I have had frank conversations with Karen Caballero, a presenter on TV Marti. I have debated with Alvaro Alba, Ofelia Oviedo, Hector Carrillo, Amado Gil, Jose Luis Ramos, Rolando Cartaya, Margarita Rojo, Omar Montenegro, Luis Felipe Rojas and Juan Juan Almeida about the future of network.

I had a very productive meeting with Carlos Garcia Perez, director of both Radio Marti and Television Marti, and with officials Humberto Castello and Natalia Crujeiras. I argued that this broadcaster’s radio programs are crucial in providing a platform for the opposition and an outlet for articles by Cuba’s independent journalists.

It is a shame that jamming by the regime prevents TV Marti from being seen on the island. Ideally, it should have a wider audience. We all know the power of images.

In my opinion any reorganization that the Martis might go through should be for the better. Giving a broader platform to independent journalists and alternative bloggers is something that should be considered.

Programs on leisure and recreation could be improved. International news programs could be made more attractive, especially in regards to Venezuela, a country of great interest to some sectors within Cuba.

Thousands of housewives are regular listeners of soap operas. The variety of programming could be increased to offer more shows for women. Sports shows always gets high ratings so it should be given more air time.

Independent journalists in Cuba surely have entertaining stories. This is the 21st century. Never before have humans had access to so many sources of information as today. To reach them means having to be innovative.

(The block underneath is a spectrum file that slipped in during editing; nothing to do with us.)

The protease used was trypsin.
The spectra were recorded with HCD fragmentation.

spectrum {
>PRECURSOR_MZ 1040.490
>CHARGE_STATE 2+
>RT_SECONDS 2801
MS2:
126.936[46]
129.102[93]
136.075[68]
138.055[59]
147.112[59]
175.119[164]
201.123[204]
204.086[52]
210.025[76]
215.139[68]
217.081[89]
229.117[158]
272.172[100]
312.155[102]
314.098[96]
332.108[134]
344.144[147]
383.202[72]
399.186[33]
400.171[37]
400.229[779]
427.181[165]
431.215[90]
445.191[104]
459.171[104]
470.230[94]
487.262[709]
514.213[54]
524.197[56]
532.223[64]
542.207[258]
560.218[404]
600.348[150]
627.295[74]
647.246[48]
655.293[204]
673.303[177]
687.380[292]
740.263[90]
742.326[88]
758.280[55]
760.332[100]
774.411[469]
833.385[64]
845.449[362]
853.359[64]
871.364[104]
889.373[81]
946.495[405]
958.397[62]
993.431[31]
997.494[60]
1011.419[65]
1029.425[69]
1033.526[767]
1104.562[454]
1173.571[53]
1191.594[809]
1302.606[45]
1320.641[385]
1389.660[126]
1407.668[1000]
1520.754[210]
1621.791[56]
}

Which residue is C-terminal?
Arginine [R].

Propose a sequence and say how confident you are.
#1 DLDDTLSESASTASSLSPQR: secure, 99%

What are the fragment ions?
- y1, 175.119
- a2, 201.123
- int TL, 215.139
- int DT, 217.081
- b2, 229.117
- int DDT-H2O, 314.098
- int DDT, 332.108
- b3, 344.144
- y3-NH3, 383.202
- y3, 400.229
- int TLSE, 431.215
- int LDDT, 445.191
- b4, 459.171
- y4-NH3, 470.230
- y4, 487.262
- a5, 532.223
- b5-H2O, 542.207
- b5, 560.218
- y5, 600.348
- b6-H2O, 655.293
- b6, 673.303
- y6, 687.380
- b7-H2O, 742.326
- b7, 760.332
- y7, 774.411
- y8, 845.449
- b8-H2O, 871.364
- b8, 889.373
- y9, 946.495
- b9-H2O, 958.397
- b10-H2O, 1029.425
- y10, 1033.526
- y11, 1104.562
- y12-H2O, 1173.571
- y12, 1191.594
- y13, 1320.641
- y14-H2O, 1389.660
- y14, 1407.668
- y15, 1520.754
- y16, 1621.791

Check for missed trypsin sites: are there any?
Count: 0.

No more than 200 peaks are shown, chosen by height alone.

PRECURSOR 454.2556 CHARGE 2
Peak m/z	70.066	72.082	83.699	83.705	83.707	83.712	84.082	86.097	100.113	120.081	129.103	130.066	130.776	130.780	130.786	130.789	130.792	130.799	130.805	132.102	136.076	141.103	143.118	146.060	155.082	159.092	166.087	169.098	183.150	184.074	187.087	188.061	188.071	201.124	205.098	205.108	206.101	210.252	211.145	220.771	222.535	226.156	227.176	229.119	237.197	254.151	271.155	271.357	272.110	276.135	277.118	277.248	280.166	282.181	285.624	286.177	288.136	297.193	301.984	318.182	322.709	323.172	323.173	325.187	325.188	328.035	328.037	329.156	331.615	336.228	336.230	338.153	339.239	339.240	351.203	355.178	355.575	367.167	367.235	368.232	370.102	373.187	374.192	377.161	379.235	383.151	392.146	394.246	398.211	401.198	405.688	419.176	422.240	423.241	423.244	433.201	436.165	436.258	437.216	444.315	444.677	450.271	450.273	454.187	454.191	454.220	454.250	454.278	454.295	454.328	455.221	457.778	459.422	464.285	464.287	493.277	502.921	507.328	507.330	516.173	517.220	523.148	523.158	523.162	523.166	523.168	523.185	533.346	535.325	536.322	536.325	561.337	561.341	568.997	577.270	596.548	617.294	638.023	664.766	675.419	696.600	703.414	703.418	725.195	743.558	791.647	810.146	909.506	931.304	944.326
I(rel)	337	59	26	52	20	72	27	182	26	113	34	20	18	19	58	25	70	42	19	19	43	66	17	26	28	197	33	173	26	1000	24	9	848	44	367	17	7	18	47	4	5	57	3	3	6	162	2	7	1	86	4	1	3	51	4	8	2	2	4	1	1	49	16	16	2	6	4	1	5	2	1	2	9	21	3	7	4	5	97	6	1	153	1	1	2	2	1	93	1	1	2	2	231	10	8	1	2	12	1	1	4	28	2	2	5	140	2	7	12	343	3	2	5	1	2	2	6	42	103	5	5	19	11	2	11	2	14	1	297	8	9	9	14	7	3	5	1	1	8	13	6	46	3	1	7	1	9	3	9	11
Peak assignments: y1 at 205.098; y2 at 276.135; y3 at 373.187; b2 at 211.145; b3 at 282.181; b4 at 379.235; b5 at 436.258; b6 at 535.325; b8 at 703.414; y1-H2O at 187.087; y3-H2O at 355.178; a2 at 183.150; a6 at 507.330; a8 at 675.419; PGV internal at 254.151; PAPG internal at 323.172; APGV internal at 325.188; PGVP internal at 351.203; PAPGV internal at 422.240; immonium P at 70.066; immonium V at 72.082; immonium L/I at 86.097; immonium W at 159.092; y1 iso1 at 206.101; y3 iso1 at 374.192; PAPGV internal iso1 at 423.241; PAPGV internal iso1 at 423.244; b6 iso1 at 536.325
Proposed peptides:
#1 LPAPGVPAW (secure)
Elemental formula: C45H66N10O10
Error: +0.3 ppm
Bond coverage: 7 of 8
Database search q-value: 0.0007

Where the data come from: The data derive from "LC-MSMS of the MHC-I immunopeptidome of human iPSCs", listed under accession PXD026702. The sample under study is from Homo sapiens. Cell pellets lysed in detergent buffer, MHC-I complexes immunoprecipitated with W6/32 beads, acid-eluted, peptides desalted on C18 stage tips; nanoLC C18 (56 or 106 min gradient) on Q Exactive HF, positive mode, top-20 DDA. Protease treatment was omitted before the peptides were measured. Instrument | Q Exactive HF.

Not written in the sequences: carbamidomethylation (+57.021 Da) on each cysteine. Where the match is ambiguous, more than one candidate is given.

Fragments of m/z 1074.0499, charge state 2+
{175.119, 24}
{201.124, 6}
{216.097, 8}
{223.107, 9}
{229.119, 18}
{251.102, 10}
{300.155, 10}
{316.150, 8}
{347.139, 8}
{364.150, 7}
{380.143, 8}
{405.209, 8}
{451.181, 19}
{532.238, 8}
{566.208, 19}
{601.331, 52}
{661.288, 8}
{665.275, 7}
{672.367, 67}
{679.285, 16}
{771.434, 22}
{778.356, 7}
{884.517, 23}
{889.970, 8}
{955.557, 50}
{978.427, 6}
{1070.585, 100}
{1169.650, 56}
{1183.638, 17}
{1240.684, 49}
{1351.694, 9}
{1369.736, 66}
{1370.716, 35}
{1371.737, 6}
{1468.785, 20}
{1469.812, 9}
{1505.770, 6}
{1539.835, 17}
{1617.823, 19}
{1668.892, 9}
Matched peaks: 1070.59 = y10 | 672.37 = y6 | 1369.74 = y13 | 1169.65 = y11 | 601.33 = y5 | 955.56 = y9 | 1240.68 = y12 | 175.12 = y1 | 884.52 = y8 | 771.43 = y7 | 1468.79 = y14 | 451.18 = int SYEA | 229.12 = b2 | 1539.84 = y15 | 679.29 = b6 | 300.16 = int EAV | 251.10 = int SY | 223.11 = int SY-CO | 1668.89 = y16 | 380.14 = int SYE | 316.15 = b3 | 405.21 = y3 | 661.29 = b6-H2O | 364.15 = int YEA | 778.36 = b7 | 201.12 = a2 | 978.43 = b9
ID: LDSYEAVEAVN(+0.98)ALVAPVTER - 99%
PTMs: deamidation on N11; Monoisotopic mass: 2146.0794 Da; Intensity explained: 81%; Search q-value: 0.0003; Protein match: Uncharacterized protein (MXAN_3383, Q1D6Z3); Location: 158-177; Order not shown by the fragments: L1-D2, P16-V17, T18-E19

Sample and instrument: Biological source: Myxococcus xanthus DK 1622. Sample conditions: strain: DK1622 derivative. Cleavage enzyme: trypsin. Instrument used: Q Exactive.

The government of Raul Castro prohibits the free flow of news and information. It fears Radio Marti. That’s why it is censored.

Travel Notebook VIII

Photo: Cuba Day, a Radio Marti news show that airs Monday through Friday from 3 to 4 PM. Produced by Ofelia Oviedo, it is directed by Tomás Cardoso, Omar Lopez Montenegro and journalist Cary Roque. Freelance journalist Iván García is often invited to report from Havana. In his last appearance on Friday, February 6, he talked about what Cubans can expect from talks between Cuba and the United States (TQ).

Musings of a Blind Man (3) / Angel Santiesteban

At this point in the historic events that have taken place in recent days between Cuba and the United States, it is not worthwhile to have regrets, but rather to understand the reasons for these events, and try to find a positive view of them.

I dare say that President Obama has passed the ball to the Cuban rulers. Now they have in their court what they have been long been clamoring for. We shall see what they are capable of doing with it. Most likely, the Castro brothers will not know what to do with the new possibility that can only lead to the path of liberty and democracy. This is something that they are unwilling to concede, albeit knowing of the great chance that the Republicans will assume power in the next U.S. elections and will revoke Continue reading

With Raul Castro, Are the Poor Poorer? / Ivan Garcia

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Iván García, 26 February 2015 — José lives with his wife and five kids, crammed into a nine by twelve foot space with a wooden platform, in a shack in Santos Suárez, a slum south of Havana.

The tenement is a precarious spot where the electric cables hang from the roof,  water runs down the narrow central passage from the plumbing leaks, and a disgusting smell of sewage hangs in your nose for hours.

That shack forms part of a group of ramshackle settlements where more than 90 thousand Havanans live, according to Joel, a housing official in the 10 de Octubre municipality.

There are worse places. On the outskirts of the capital, shantytowns are spreading like the invasive marabou weed. There are more than 50 of them. Houses made of sections of aluminium and cardboard, without any sanitation Continue reading